Sorry, you need to enable JavaScript to visit this website.

The Case for Buying Farmland Versus Stocks

10:03AM Jan 01, 2018

Stock prices continue to mark new highs. Consumer confidence is booming. Commodity prices are down with grain prices under the cost of production. Cash rents continue to decline with lower rents likely for 2018. And farmland values have been under pressure the past several years

So why buy farmland? It’s all about timing.

The time to reallocate financial assets is before a rotation in funds begins. Getting out of an asset class once the market shifts can prove quite difficult. And investing in an illiquid asset class such as farmland can be slow and difficult. That’s why investors normally move from stocks to gold and then back to stocks. Both offer easy entry and exit.

Farmland, however, offers consistent annual returns, which gold does not. In addition, farmland offers long-term appreciation, despite the current three-to-four year correction. Value investors might also favor farmland as an inflation hedge and a safe haven from a financial crisis.

The problem for investors is it takes time and planning to move funds into farmland. So rotating funds from equities to farmland requires plenty of lead time.

 

Commodities Are Cheap Versus Stocks

 

The index does not suggest a collapse in the stock market is imminent. The quantitative easing conducted by the Federal Reserve has distorted money flows and asset values, and the GSCI is heavily influenced by energy prices. But it does suggest the economic relationship between commodities and equities is well out of historical alignment and an eventual reversal is likely. The index says nothing about timing and it says nothing about how the ratio will return to its norm of 4.1. That could occur without any correction in equities, but through a rally in commodities, for instance.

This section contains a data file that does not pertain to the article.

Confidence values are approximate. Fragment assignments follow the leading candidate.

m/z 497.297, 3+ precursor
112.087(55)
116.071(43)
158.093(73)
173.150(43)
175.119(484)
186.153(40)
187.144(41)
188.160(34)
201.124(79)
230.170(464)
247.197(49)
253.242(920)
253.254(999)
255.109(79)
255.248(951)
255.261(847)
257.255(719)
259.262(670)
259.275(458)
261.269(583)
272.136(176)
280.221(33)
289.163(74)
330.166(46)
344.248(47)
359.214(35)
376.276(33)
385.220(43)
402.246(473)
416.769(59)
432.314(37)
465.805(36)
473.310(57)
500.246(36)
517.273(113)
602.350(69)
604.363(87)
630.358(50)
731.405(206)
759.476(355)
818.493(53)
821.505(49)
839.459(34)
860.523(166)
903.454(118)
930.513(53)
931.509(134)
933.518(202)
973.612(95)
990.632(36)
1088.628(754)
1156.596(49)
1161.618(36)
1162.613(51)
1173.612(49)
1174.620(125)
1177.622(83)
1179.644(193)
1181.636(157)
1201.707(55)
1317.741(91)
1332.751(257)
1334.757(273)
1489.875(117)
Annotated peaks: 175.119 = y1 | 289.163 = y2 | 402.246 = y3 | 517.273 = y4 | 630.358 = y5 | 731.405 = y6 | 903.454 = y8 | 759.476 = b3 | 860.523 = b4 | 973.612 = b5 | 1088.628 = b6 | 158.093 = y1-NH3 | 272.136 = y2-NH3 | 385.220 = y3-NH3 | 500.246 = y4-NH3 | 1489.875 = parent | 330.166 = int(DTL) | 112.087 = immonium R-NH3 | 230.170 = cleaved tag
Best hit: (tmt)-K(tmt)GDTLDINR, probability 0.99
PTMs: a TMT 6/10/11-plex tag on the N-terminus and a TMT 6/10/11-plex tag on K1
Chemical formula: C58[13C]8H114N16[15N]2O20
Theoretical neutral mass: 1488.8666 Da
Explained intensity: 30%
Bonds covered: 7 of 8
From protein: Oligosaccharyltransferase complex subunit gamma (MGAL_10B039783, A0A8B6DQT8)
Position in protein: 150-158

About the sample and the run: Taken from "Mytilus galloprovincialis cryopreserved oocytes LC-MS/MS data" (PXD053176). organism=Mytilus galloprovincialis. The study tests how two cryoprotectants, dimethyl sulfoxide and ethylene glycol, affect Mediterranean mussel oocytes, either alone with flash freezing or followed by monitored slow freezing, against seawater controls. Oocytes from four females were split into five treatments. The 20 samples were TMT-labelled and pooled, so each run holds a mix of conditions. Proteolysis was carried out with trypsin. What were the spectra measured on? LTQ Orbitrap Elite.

While the “how” is unclear, the “what” is clear—commodities are historically underpriced compared with equities and unlikely to remain historically underpriced for long. Long-term investors read the index as a signal to start shifting funds into commodities and farmland.

The index also offers optimism to current landowners and farm operators. Plentiful global supplies of nearly all commodities account for the depressed prices. But the index suggests commodity prices eventually will recover as economic forces stimulate demand and trim supplies. With the index at a 50-year low, the trend in commodity prices going forward is more likely to be positive than negative relative to equities as we near the end of the decade.

 

More land news is included in every issue of LandOwner Newsletter. Try it free here.